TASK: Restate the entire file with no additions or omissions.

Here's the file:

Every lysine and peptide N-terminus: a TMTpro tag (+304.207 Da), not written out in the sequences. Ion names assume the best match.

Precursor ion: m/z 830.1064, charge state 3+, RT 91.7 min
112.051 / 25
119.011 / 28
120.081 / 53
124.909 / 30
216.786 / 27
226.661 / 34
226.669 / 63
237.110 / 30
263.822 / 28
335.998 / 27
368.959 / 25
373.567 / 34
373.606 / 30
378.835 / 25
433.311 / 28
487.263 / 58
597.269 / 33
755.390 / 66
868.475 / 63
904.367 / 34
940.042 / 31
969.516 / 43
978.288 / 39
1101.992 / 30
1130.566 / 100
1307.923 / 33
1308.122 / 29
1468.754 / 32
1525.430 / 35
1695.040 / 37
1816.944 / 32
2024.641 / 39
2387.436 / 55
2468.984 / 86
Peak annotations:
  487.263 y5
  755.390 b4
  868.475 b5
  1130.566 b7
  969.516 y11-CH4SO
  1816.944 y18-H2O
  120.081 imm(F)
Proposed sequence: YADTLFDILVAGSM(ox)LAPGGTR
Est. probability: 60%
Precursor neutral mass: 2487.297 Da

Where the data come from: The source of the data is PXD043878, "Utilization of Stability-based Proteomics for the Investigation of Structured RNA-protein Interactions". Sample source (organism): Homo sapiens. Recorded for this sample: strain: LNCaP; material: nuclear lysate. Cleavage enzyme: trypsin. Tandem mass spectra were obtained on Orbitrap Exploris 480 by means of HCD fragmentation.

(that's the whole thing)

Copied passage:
Every lysine and peptide N-terminus: a TMTpro tag (+304.207 Da), not written out in the sequences. Ion names assume the best match.

Precursor ion: m/z 830.1064, charge state 3+, RT 91.7 min
112.051 / 25
119.011 / 28
120.081 / 53
124.909 / 30
216.786 / 27
226.661 / 34
226.669 / 63
237.110 / 30
263.822 / 28
335.998 / 27
368.959 / 25
373.567 / 34
373.606 / 30
378.835 / 25
433.311 / 28
487.263 / 58
597.269 / 33
755.390 / 66
868.475 / 63
904.367 / 34
940.042 / 31
969.516 / 43
978.288 / 39
1101.992 / 30
1130.566 / 100
1307.923 / 33
1308.122 / 29
1468.754 / 32
1525.430 / 35
1695.040 / 37
1816.944 / 32
2024.641 / 39
2387.436 / 55
2468.984 / 86
Peak annotations:
  487.263 y5
  755.390 b4
  868.475 b5
  1130.566 b7
  969.516 y11-CH4SO
  1816.944 y18-H2O
  120.081 imm(F)
Proposed sequence: YADTLFDILVAGSM(ox)LAPGGTR
Est. probability: 60%
Precursor neutral mass: 2487.297 Da

Where the data come from: The source of the data is PXD043878, "Utilization of Stability-based Proteomics for the Investigation of Structured RNA-protein Interactions". Sample source (organism): Homo sapiens. Recorded for this sample: strain: LNCaP; material: nuclear lysate. Cleavage enzyme: trypsin. Tandem mass spectra were obtained on Orbitrap Exploris 480 by means of HCD fragmentation.